Lectio Divina for the Baptism of the Lord, Jan. 10, 2021 RSS
One mightier than I is coming after me
We live, as Christians, in a constant state of hope. We look to the wrong things to sustain that hope sometimes, but we hope for things to happen, often beyond our understanding, nonetheless. Many speak of the Second Coming of Christ as the way in which God will administer justice to the world. We cannot know the ways of God, but knowing that all power in heaven and earth has been given to Jesus is a helpful piece of wisdom to keep in mind. John the Baptist was constantly deferring to Jesus, pointing to Christ, not himself, as the ultimate source of mercy. If only more leaders did the same. If we are ever put in a position of influence, it should serve us well to remember that we have no power except that which God has given to us. If God has given it to us, he has entrusted it to us; he has trusted us to use that power to draw people closer to him. Also, if he has given it to us, he can take it away. John the Baptist not only knew this. He looked forward to stepping aside and making way for Christ. Jesus entering his life to be baptized was a sign that his task was complete and that he did it well. Let that be a testimony and example for any leadership roles we play in life: that we may lead people to Christ and then step aside.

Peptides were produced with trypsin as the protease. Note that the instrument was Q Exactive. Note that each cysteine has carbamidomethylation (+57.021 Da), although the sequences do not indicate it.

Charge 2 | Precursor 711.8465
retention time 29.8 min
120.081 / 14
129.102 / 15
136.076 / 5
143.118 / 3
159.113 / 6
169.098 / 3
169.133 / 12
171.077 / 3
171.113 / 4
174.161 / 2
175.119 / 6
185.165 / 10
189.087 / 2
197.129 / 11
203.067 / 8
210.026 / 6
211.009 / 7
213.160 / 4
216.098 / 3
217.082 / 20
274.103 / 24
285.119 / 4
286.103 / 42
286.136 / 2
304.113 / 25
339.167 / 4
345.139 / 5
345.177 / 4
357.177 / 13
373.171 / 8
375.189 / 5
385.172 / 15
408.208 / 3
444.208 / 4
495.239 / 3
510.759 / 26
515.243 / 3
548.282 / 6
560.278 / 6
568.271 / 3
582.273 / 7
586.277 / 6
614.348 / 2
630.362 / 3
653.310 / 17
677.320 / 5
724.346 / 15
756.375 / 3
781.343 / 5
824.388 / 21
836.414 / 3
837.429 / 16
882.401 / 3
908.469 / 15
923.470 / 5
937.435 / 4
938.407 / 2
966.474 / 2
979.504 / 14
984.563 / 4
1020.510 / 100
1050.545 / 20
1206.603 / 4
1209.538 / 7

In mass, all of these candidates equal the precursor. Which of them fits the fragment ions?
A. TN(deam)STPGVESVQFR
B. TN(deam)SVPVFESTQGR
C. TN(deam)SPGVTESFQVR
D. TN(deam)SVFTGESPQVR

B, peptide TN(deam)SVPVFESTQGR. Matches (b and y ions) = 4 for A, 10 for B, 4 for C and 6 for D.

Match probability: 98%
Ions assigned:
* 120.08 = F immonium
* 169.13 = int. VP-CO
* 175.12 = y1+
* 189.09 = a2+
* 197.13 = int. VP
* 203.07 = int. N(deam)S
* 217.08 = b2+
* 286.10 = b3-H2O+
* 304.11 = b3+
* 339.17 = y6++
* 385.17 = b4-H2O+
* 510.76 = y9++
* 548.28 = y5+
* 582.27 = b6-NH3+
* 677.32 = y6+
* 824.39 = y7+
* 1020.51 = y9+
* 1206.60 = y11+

he will baptize you with the Holy Spirit
St. Maximilian Kolbe said the Holy Spirit is the conception that springs forth from the love between the Father and the Son. This is the missing element in so many of our spiritual lives: love. When people came to see John and asked “Who are you” it’s as if they were asking, “What are we missing?” and John’s answer was “love”. It is the same message Jesus has when he says love is the fulfillment of the law, and when St. Paul says, “if I have not love, I am nothing,” and when John the Apostle writes, “God is love”.